Portrait of President Loope
President Loope is the sixth president of Beaufort County Community College

Installation Ceremony for President Loope March 23

Beaufort County Community College will hold the installation ceremony for its sixth president, Dr. David Loope, at 10:30 a.m., Friday, March 23, in the multi-purpose room of Building 10 on the BCCC campus.

A reception for Loope, hosted by the BCCC Board of Trustees, will follow the ceremony.

Most recently, Loope served as vice president of academic affairs/chief academic officer and professor at Reynolds Community College in Richmond, Va. During his seven years at Reynolds CC, Loope oversaw all academic programs across four schools and three campuses. He developed the college’s first Center for Faculty Engagement and restructured the Center for Distance Learning. He established Reynold’s first Developmental Education Advisory Committee and integrated developmental reading instruction into college-level curriculum.

He served as interim vice President of the Community College Workforce Alliance, where he worked with local business and industry partners on non-credit and credit workforce training.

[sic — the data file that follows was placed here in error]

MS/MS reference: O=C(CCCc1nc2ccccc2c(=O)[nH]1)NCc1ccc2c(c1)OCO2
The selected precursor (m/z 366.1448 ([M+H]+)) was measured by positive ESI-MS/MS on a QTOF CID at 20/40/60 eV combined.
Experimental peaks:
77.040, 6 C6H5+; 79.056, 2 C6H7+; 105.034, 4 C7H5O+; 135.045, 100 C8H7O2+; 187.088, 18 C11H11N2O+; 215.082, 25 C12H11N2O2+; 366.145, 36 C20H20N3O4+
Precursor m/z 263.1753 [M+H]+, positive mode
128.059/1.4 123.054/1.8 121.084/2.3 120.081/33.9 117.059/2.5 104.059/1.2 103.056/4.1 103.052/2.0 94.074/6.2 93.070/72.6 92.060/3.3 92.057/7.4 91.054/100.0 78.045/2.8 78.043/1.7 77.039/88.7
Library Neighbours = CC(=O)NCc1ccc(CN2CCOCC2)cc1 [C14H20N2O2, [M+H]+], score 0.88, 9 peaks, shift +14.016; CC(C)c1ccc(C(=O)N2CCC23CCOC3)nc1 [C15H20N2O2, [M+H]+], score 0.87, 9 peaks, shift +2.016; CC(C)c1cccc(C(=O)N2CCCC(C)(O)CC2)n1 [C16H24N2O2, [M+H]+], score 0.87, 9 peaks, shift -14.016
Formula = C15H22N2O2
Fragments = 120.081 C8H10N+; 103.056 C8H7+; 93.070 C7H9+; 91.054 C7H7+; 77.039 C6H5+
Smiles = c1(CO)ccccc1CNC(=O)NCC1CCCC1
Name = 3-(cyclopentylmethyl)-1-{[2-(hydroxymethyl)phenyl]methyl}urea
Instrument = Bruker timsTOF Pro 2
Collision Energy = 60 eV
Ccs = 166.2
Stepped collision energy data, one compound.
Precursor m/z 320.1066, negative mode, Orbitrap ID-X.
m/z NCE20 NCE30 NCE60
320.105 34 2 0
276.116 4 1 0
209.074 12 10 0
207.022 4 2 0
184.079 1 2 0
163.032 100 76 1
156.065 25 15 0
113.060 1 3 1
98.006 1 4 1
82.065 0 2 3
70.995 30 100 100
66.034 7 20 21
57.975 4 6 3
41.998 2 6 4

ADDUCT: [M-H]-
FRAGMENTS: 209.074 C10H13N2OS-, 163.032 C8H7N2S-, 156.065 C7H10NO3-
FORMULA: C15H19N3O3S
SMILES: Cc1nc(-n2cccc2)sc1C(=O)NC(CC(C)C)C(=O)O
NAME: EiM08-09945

During his 26 years in education, has worked with Tidewater Community College in Norfolk, Va., Old Dominion University and the South Carolina Commission on Higher Education. He holds a Doctor of Education in Higher Education from The College of William and Mary, a Master of Arts in English from Wake Forest University and a Bachelor of Arts in English from the University of Tennessee-Knoxville.

In 2017, the college celebrated its 50th anniversary, having started out as classrooms above the fire station in Washington in 1967. Today, BCCC serves a four-county area that includes Beaufort, Hyde, Tyrrell and Washington counties - geographically the largest service areas of any community college in the state.

The college employs some 400 full- and part-time faculty and staff and serves 2,000 curriculum students and 4,500 students through its Division of Continuing Education. Of these students, 650 are high school students dual-enrolled through early college high schools and other programs throughout the four-county service area. Degree programs include nursing, medical office administration, business administration, electrical engineering technology and an array of university transfer programs.

The college also provides personal enrichment classes, high school equivalency and emergency services training and workforce training programs. BCCC operates two satellite facilities in Roper and Engelhard, in addition to its 14-building main campus outside of Washington.